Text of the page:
Monday, August 1, 2011

Bourgeois Minutiae


Today we went to the pier again, the one we can walk to, and contemplated, which is a bourgeois thing to do according to Marxists.
Our daily walk and bourgeois musing has become my favourite part of the day, just walking and thinking and talking and wondering things such as how on earth did we end up here right now, and what shall we make of our lives from this point?
I still wake up each day feeling like I’ve been whacked over the head so it takes a while for the reality of my existence to sink in and the fresh air helps. Come to think of it I’ve felt whacked over the head for much of my adult life. But that’s beside the point. And Kiki is here now to guarantee an ever greater state of bewilderment, just in case I begin to feel an inkling of my feet touching the ground.
Life right now feels like a sort of hiatus and it’s easy to get swallowed by the surreal feeling, so it's good to walk and think and discuss all sorts of things in varying minutiae.
Today it was music and writing and LA and Paris and LA OR Paris and Melbourne and Queenscliff and lighthouses. We discovered the Point Lonsdale lighthouse was erected in 1854. I thought about lighthousekeepers. And we talked about world war two because of the old forts you can see built into the hill as you walk back towards the shore from the pier. And we talked about d-day and all those fields of white crosses in Normandy. And we sat and looked out at the ocean and tried to orientate ourselves according to the land we could see. And we saw the image of rain far away.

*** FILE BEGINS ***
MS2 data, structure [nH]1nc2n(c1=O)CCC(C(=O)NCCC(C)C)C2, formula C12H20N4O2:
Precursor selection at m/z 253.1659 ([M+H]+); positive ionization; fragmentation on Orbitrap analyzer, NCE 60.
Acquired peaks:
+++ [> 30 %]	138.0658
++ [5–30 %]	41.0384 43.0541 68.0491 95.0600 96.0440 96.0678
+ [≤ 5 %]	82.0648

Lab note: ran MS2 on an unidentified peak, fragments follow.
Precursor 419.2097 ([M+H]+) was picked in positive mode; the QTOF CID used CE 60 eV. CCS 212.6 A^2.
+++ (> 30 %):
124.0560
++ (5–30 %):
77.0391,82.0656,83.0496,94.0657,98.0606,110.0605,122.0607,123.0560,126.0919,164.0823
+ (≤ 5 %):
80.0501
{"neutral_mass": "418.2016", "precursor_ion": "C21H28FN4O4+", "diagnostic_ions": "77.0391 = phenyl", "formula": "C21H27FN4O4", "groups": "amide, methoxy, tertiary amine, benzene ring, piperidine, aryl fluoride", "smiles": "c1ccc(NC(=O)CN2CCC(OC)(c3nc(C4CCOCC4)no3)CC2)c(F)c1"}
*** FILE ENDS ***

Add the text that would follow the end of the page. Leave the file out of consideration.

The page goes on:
I like being here, near the water. In this strange way I feel closer to, say, Paris, here than I do, say, in a city like Melbourne. That may seem weird because Point Lonsdale is a tiny beach village that couldn’t really be metaphorically or geographically further from, say, Paris. It’s even miles away from the airport. But the thing is you can look out over the water and forget that you know it’s Sorrento over there. It could be anywhere. You could dive into the water and come up and there you’d be, at Prune, drinking an Affligem, picking at a little glass bowl of questionable cacahuètes. You could even be in New York. But if you’re somewhere like Melbourne, say, you know you’re in Melbourne, even if you squint really hard in the Paris end of Collins Street. There’s no suspension of disbelief. Not like looking out over water.
Anyway, there were lots of thoughts and possibilities as we sat there looking out. And we felt fat and bourgeois and grateful just to have Choice.
Bill Henson 'Untitled'

1 comment:

  1. I too sometimes wonder why you are all the way down there. I too understand how the sea helps.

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